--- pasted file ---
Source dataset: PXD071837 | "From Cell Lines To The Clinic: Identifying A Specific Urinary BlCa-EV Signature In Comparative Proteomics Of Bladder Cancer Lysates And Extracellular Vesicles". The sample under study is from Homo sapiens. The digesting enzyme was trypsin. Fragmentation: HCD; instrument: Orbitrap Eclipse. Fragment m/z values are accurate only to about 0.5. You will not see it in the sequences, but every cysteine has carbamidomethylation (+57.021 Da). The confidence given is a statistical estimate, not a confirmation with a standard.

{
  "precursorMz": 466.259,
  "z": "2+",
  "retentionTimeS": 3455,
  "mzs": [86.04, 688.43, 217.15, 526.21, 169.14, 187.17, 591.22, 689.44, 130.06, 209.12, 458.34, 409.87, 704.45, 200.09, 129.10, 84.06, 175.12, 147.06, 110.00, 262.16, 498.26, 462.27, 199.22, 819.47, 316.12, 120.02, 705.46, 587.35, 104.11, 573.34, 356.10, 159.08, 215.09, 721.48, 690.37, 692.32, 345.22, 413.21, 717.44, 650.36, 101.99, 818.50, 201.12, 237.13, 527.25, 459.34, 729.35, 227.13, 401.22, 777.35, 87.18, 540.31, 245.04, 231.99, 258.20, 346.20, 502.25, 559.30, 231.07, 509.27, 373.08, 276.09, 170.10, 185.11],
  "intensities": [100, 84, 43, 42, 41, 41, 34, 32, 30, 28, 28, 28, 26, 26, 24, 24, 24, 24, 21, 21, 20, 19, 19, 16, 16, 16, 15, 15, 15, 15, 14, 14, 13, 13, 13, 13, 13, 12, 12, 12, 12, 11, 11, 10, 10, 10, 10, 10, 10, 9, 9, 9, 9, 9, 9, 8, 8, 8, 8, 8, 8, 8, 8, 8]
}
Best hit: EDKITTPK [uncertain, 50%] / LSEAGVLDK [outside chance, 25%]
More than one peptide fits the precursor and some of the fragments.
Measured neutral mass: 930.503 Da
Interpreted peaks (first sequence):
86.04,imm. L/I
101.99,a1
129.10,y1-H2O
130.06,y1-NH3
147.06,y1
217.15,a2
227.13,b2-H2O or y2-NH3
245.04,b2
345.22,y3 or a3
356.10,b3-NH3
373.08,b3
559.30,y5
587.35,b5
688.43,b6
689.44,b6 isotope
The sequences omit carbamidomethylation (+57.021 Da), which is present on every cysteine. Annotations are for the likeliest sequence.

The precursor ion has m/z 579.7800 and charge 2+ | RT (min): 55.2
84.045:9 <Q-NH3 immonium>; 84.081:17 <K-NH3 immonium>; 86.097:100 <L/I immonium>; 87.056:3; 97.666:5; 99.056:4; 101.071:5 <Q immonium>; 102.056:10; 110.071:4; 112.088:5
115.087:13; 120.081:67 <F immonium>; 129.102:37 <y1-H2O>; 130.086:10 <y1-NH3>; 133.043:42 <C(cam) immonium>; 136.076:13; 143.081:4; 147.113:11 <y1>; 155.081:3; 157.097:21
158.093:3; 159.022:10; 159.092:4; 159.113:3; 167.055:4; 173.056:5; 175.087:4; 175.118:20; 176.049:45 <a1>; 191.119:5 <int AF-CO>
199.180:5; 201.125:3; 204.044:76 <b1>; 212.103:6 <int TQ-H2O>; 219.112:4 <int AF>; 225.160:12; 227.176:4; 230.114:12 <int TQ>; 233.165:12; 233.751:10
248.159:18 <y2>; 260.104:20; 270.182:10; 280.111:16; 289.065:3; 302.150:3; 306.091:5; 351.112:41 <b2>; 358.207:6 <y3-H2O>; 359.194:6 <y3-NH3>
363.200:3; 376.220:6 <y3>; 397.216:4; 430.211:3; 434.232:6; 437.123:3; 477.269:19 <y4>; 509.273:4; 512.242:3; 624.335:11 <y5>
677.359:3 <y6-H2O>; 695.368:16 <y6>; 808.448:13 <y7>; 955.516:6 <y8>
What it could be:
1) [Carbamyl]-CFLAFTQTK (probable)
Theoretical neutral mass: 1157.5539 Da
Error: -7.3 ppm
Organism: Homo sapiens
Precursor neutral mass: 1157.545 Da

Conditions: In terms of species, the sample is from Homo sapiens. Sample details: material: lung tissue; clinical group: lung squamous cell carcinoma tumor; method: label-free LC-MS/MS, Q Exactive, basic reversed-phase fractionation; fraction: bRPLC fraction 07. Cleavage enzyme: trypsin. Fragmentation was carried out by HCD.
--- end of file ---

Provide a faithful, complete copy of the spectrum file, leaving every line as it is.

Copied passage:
Source dataset: PXD071837 | "From Cell Lines To The Clinic: Identifying A Specific Urinary BlCa-EV Signature In Comparative Proteomics Of Bladder Cancer Lysates And Extracellular Vesicles". The sample under study is from Homo sapiens. The digesting enzyme was trypsin. Fragmentation: HCD; instrument: Orbitrap Eclipse. Fragment m/z values are accurate only to about 0.5. You will not see it in the sequences, but every cysteine has carbamidomethylation (+57.021 Da). The confidence given is a statistical estimate, not a confirmation with a standard.

{
  "precursorMz": 466.259,
  "z": "2+",
  "retentionTimeS": 3455,
  "mzs": [86.04, 688.43, 217.15, 526.21, 169.14, 187.17, 591.22, 689.44, 130.06, 209.12, 458.34, 409.87, 704.45, 200.09, 129.10, 84.06, 175.12, 147.06, 110.00, 262.16, 498.26, 462.27, 199.22, 819.47, 316.12, 120.02, 705.46, 587.35, 104.11, 573.34, 356.10, 159.08, 215.09, 721.48, 690.37, 692.32, 345.22, 413.21, 717.44, 650.36, 101.99, 818.50, 201.12, 237.13, 527.25, 459.34, 729.35, 227.13, 401.22, 777.35, 87.18, 540.31, 245.04, 231.99, 258.20, 346.20, 502.25, 559.30, 231.07, 509.27, 373.08, 276.09, 170.10, 185.11],
  "intensities": [100, 84, 43, 42, 41, 41, 34, 32, 30, 28, 28, 28, 26, 26, 24, 24, 24, 24, 21, 21, 20, 19, 19, 16, 16, 16, 15, 15, 15, 15, 14, 14, 13, 13, 13, 13, 13, 12, 12, 12, 12, 11, 11, 10, 10, 10, 10, 10, 10, 9, 9, 9, 9, 9, 9, 8, 8, 8, 8, 8, 8, 8, 8, 8]
}
Best hit: EDKITTPK [uncertain, 50%] / LSEAGVLDK [outside chance, 25%]
More than one peptide fits the precursor and some of the fragments.
Measured neutral mass: 930.503 Da
Interpreted peaks (first sequence):
86.04,imm. L/I
101.99,a1
129.10,y1-H2O
130.06,y1-NH3
147.06,y1
217.15,a2
227.13,b2-H2O or y2-NH3
245.04,b2
345.22,y3 or a3
356.10,b3-NH3
373.08,b3
559.30,y5
587.35,b5
688.43,b6
689.44,b6 isotope
The sequences omit carbamidomethylation (+57.021 Da), which is present on every cysteine. Annotations are for the likeliest sequence.

The precursor ion has m/z 579.7800 and charge 2+ | RT (min): 55.2
84.045:9 <Q-NH3 immonium>; 84.081:17 <K-NH3 immonium>; 86.097:100 <L/I immonium>; 87.056:3; 97.666:5; 99.056:4; 101.071:5 <Q immonium>; 102.056:10; 110.071:4; 112.088:5
115.087:13; 120.081:67 <F immonium>; 129.102:37 <y1-H2O>; 130.086:10 <y1-NH3>; 133.043:42 <C(cam) immonium>; 136.076:13; 143.081:4; 147.113:11 <y1>; 155.081:3; 157.097:21
158.093:3; 159.022:10; 159.092:4; 159.113:3; 167.055:4; 173.056:5; 175.087:4; 175.118:20; 176.049:45 <a1>; 191.119:5 <int AF-CO>
199.180:5; 201.125:3; 204.044:76 <b1>; 212.103:6 <int TQ-H2O>; 219.112:4 <int AF>; 225.160:12; 227.176:4; 230.114:12 <int TQ>; 233.165:12; 233.751:10
248.159:18 <y2>; 260.104:20; 270.182:10; 280.111:16; 289.065:3; 302.150:3; 306.091:5; 351.112:41 <b2>; 358.207:6 <y3-H2O>; 359.194:6 <y3-NH3>
363.200:3; 376.220:6 <y3>; 397.216:4; 430.211:3; 434.232:6; 437.123:3; 477.269:19 <y4>; 509.273:4; 512.242:3; 624.335:11 <y5>
677.359:3 <y6-H2O>; 695.368:16 <y6>; 808.448:13 <y7>; 955.516:6 <y8>
What it could be:
1) [Carbamyl]-CFLAFTQTK (probable)
Theoretical neutral mass: 1157.5539 Da
Error: -7.3 ppm
Organism: Homo sapiens
Precursor neutral mass: 1157.545 Da

Conditions: In terms of species, the sample is from Homo sapiens. Sample details: material: lung tissue; clinical group: lung squamous cell carcinoma tumor; method: label-free LC-MS/MS, Q Exactive, basic reversed-phase fractionation; fraction: bRPLC fraction 07. Cleavage enzyme: trypsin. Fragmentation was carried out by HCD.